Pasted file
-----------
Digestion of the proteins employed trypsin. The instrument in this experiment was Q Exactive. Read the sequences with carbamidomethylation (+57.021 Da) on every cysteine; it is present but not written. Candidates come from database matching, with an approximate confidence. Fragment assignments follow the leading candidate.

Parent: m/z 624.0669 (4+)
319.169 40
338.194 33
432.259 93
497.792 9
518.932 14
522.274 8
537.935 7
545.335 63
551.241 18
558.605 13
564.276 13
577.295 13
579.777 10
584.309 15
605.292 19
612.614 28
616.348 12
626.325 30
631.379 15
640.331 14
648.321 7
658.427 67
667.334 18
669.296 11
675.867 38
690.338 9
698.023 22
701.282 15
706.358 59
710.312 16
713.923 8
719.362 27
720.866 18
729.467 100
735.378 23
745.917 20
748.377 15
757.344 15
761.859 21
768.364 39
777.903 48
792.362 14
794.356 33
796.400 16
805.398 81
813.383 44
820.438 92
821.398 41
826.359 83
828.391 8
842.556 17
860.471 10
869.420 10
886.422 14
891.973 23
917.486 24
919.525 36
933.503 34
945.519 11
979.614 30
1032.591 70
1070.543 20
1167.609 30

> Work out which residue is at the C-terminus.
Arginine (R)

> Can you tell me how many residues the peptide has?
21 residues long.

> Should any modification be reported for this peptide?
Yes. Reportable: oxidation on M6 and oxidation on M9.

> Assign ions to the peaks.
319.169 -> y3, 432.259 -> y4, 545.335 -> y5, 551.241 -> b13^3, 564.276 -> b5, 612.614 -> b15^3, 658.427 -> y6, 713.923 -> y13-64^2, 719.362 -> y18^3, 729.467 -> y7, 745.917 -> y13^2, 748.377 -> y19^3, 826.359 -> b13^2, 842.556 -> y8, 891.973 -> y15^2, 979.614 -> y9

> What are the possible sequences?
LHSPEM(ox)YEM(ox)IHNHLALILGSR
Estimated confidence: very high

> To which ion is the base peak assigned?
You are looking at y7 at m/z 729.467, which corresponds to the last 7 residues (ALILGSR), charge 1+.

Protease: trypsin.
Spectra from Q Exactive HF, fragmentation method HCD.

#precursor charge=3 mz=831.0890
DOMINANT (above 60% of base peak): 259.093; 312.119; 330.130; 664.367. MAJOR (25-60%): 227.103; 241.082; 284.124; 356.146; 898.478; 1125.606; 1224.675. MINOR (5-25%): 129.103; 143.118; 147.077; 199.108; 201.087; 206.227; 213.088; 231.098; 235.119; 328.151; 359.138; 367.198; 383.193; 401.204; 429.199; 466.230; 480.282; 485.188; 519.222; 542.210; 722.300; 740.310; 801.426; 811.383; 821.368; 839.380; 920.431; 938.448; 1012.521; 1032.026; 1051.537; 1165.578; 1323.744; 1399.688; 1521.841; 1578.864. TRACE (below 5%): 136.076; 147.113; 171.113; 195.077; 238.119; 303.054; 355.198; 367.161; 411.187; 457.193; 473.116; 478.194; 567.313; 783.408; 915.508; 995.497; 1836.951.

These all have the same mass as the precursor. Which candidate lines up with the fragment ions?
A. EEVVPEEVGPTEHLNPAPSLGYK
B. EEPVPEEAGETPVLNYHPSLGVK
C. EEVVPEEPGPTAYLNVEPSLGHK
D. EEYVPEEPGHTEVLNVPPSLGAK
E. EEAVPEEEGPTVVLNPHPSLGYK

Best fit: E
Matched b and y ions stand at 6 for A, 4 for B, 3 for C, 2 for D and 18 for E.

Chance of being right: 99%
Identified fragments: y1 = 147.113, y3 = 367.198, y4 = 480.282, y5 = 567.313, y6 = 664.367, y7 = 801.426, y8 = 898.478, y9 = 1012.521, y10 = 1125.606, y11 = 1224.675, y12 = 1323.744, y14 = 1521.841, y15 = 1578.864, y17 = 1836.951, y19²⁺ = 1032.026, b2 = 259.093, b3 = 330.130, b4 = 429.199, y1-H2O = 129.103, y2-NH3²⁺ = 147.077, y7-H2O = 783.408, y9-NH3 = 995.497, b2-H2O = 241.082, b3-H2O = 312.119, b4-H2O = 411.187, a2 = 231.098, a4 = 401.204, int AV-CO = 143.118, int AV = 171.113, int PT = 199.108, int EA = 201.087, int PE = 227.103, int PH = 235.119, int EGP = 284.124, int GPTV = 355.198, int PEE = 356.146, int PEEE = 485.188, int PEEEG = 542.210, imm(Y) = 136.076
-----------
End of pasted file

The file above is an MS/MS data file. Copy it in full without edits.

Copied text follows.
Digestion of the proteins employed trypsin. The instrument in this experiment was Q Exactive. Read the sequences with carbamidomethylation (+57.021 Da) on every cysteine; it is present but not written. Candidates come from database matching, with an approximate confidence. Fragment assignments follow the leading candidate.

Parent: m/z 624.0669 (4+)
319.169 40
338.194 33
432.259 93
497.792 9
518.932 14
522.274 8
537.935 7
545.335 63
551.241 18
558.605 13
564.276 13
577.295 13
579.777 10
584.309 15
605.292 19
612.614 28
616.348 12
626.325 30
631.379 15
640.331 14
648.321 7
658.427 67
667.334 18
669.296 11
675.867 38
690.338 9
698.023 22
701.282 15
706.358 59
710.312 16
713.923 8
719.362 27
720.866 18
729.467 100
735.378 23
745.917 20
748.377 15
757.344 15
761.859 21
768.364 39
777.903 48
792.362 14
794.356 33
796.400 16
805.398 81
813.383 44
820.438 92
821.398 41
826.359 83
828.391 8
842.556 17
860.471 10
869.420 10
886.422 14
891.973 23
917.486 24
919.525 36
933.503 34
945.519 11
979.614 30
1032.591 70
1070.543 20
1167.609 30

> Work out which residue is at the C-terminus.
Arginine (R)

> Can you tell me how many residues the peptide has?
21 residues long.

> Should any modification be reported for this peptide?
Yes. Reportable: oxidation on M6 and oxidation on M9.

> Assign ions to the peaks.
319.169 -> y3, 432.259 -> y4, 545.335 -> y5, 551.241 -> b13^3, 564.276 -> b5, 612.614 -> b15^3, 658.427 -> y6, 713.923 -> y13-64^2, 719.362 -> y18^3, 729.467 -> y7, 745.917 -> y13^2, 748.377 -> y19^3, 826.359 -> b13^2, 842.556 -> y8, 891.973 -> y15^2, 979.614 -> y9

> What are the possible sequences?
LHSPEM(ox)YEM(ox)IHNHLALILGSR
Estimated confidence: very high

> To which ion is the base peak assigned?
You are looking at y7 at m/z 729.467, which corresponds to the last 7 residues (ALILGSR), charge 1+.

Protease: trypsin.
Spectra from Q Exactive HF, fragmentation method HCD.

#precursor charge=3 mz=831.0890
DOMINANT (above 60% of base peak): 259.093; 312.119; 330.130; 664.367. MAJOR (25-60%): 227.103; 241.082; 284.124; 356.146; 898.478; 1125.606; 1224.675. MINOR (5-25%): 129.103; 143.118; 147.077; 199.108; 201.087; 206.227; 213.088; 231.098; 235.119; 328.151; 359.138; 367.198; 383.193; 401.204; 429.199; 466.230; 480.282; 485.188; 519.222; 542.210; 722.300; 740.310; 801.426; 811.383; 821.368; 839.380; 920.431; 938.448; 1012.521; 1032.026; 1051.537; 1165.578; 1323.744; 1399.688; 1521.841; 1578.864. TRACE (below 5%): 136.076; 147.113; 171.113; 195.077; 238.119; 303.054; 355.198; 367.161; 411.187; 457.193; 473.116; 478.194; 567.313; 783.408; 915.508; 995.497; 1836.951.

These all have the same mass as the precursor. Which candidate lines up with the fragment ions?
A. EEVVPEEVGPTEHLNPAPSLGYK
B. EEPVPEEAGETPVLNYHPSLGVK
C. EEVVPEEPGPTAYLNVEPSLGHK
D. EEYVPEEPGHTEVLNVPPSLGAK
E. EEAVPEEEGPTVVLNPHPSLGYK

Best fit: E
Matched b and y ions stand at 6 for A, 4 for B, 3 for C, 2 for D and 18 for E.

Chance of being right: 99%
Identified fragments: y1 = 147.113, y3 = 367.198, y4 = 480.282, y5 = 567.313, y6 = 664.367, y7 = 801.426, y8 = 898.478, y9 = 1012.521, y10 = 1125.606, y11 = 1224.675, y12 = 1323.744, y14 = 1521.841, y15 = 1578.864, y17 = 1836.951, y19²⁺ = 1032.026, b2 = 259.093, b3 = 330.130, b4 = 429.199, y1-H2O = 129.103, y2-NH3²⁺ = 147.077, y7-H2O = 783.408, y9-NH3 = 995.497, b2-H2O = 241.082, b3-H2O = 312.119, b4-H2O = 411.187, a2 = 231.098, a4 = 401.204, int AV-CO = 143.118, int AV = 171.113, int PT = 199.108, int EA = 201.087, int PE = 227.103, int PH = 235.119, int EGP = 284.124, int GPTV = 355.198, int PEE = 356.146, int PEEE = 485.188, int PEEEG = 542.210, imm(Y) = 136.076